Vangioni-Flam et al. (1999) incorporate a different mix of the light element producing processes into their chemical evolution model. In particular, they invoke low energy nuclei that they associate with the acceleration of supernovae ejecta in the superbubbles created collectively by winds from the massive stars in OB associations. (`Low energy' refers to energies close to the threshold energies of the spallation and fusion reactions.) A key point about this component is that the He, C, and O abundances of the ejecta are considered to be much higher than in the halo interstellar medium and, then, the dominant spallation process is between (say) O in the ejecta and protons in the interstellar gas whereas in the standard picture (Fields & Olive 1999a,b) the leading process is between protons in the cosmic rays and (say) O in the interstellar gas. In Fig. 9, we show predictions (dashed-dotted line) from a model adjusted to fit the measured 6Li abundances of the two halo stars. This model predicts a 6Li abundance at [Fe/H] = 0 that exceeds slightly the solar abundance.

The close correspondence between the two predictions is unlikely to be a fair measure of the uncertainties in predicting the 6Li abundance of 1 [FORMULA], [Fe/H] [FORMULA] disk stars starting from either the solar 6Li abundance or the 6Li abundance of halo stars. While the 6Li contribution from spallation by galactic high-energy cosmic rays is rather well constrained by the observed Be abundance, there are no comparable constraints on the contributions of the fusion reactions and of spallation by low energy cosmic rays.

That the range of permissible predictions is wider than perhaps suggested by the above two recent papers is suggested by an earlier discussion by Yoshii et al. (1997). The prediction shown in Fig. 9 is from their Fig. 2 1 for a model that considers high-energy cosmic rays with cosmic ray protons and alphas spallating interstellar C,N, and O nuclei as well as [FORMULA] reactions. The cosmic ray flux was assumed to increase with decreasing metallicity. Different models are adopted for the halo and disk. This model predicts a rather shallow decline of the 6Li abundance in the halo, and a steeper increase in the disk. Almost all of the 6Li in the halo is the product of the [FORMULA] reactions. The prediction fails by about 0.4 dex to account for the solar 6Li abundance, so that the discrepancy between prediction and observation for our disk stars might be larger for a revised model that did reproduce the solar 6Li abundance.

Our old disk stars with detectable 6Li have Li abundances slightly in excess of the Spite plateau. If, as standard models of pre-main sequence and main sequence evolution predict, the depletion of 7Li has been extremely slight, we may use the observed abundance and the prediction that cosmic ray production of the Li isotopes gives an isotopic ratio 7Li/6Li [FORMULA] to estimate the contribution of 6Li from cosmic rays. Consider HD 68284 with a Li abundance log[FORMULA](Li) = 2.35. This is higher than the Spite plateau of log[FORMULA](Li) = 2.21 (Smith et al. 1998). On the assumption that plateau stars have not depleted Li, the increase of Li in HD 68284 corresponds to Li [FORMULA] on the scale H =1012. If cosmic rays were entirely responsible for this increase, a division 7Li [FORMULA] 36 and 6Li [FORMULA] 24 is appropriate for a production ratio 7Li/6Li [FORMULA]. The Be abundance implies 6Li [FORMULA] 30 so that at this metallicity spallation rather than fusion reactions may be dominant. The observed 6Li abundance is 6Li [FORMULA] 10. (HD 130551 provides similar figures.) Given that 6Li has assuredly been depleted to at least a modest extent, this elementary dissection of the observed Li abundance reveals no obvious difficulty with a cosmic ray contribution to the Li isotopes.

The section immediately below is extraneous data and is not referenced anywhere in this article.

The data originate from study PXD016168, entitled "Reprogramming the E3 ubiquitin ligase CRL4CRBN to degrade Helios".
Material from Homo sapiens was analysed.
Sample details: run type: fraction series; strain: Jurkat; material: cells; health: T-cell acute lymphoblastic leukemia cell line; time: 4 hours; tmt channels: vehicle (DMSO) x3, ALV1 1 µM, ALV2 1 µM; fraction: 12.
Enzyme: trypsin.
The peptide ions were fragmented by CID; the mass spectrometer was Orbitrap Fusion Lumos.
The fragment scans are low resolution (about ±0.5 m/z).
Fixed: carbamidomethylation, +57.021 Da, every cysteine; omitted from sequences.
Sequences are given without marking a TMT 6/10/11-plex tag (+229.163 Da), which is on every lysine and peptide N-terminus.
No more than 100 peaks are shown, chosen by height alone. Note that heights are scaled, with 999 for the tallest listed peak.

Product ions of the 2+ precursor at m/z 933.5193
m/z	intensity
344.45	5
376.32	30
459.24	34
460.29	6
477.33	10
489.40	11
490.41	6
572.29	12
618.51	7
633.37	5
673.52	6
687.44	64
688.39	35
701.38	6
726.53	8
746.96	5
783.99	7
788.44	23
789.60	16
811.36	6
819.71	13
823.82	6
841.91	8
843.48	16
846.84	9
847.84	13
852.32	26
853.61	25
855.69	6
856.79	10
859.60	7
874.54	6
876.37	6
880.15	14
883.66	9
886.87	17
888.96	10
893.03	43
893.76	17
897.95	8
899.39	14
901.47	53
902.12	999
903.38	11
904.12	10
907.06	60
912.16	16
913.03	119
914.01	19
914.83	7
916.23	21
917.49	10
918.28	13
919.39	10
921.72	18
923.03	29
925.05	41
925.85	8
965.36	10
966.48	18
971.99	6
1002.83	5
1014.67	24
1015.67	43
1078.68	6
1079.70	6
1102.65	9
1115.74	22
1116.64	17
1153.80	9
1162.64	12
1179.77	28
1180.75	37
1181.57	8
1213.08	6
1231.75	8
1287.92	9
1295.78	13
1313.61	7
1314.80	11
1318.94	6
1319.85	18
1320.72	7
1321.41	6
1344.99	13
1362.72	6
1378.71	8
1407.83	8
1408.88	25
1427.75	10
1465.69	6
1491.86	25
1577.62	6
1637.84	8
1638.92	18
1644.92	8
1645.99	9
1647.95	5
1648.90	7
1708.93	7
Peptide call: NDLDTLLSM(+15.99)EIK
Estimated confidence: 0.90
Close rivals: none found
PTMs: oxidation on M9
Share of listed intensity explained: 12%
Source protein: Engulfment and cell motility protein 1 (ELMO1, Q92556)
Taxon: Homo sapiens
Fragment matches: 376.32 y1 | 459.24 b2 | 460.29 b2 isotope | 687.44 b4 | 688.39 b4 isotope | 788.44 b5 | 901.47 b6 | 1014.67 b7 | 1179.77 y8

Recently, Ryan et al. (1999) have argued on the basis of lithium abundances of Spite plateau stars in the range [FORMULA] [Fe/H] [FORMULA] that the plateau has a metallicity dependence due to the manufacture of the Li isotopes by cosmic rays. They consider the primordial abundance to be log[FORMULA](Li) [FORMULA] 2.00 at [Fe/H] = -3.5. If Smith et al.'s [FORMULA] -scale is adopted, this abundance is raised to be about 2.12 according to 4 stars common to both analyses. This and Ryan et al.'s metallicity dependence predict HD 68284 to have a Li abundance of 2.44 which is similar to the observed value of 2.35. Relative to a plateau of 2.12, the observed abundance implies cosmic rays have added Li in the proportion 7Li = 54 and 6Li = 36 which are consistent with our observations provided that 6Li has been depleted by about 0.6 dex. At some point in the evolution of the Galaxy, sources (presumably stellar) contributed 7Li with little or no 6Li in order to raise the 7Li/6Li ratio to the solar ratio of 12.5. Inclusion of such a contribution in the above argument reduces the 6Li inferred from the increase in Li abundance over the plateau's value.

The preceding argument may be inverted: the predicted growth of 6Li with [Fe/H] may be used to infer the 7Li abundance. For example, the models proposed by Fields & Olive, and Vangioni-Flam et al. predict a 6Li abundance in the ISM at the birth of HD 68284 and HD 130551 of about 120, a factor of 12 greater than observed. Assuming again a production ratio of 6Li/7Li = 1.5 the attendant 7Li abundance is 180. Added to the primordial 7Li abundance of 160 this implies a total 7Li abundance of 340 (log[FORMULA](7Li) = 2.53), a value considerably greater than the observed value of about 200. The obvious implications are that either the predicted 6Li abundance is greatly overestimated or 7Li has been depleted by about 0.2 dex. In sharp contrast, Yoshii et al.'s prediction is a 6Li abundance of about 30 providing a total 7Li abundance of 205 or log[FORMULA](Li) = 2.31, in excellent agreement with the observed 7Li abundances of HD 68284 and HD 130551. This model fails, however, to account for the meteoritic 6Li abundance by a large amount.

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© European Southern Observatory (ESO) 1999

Online publication: July 16, 1999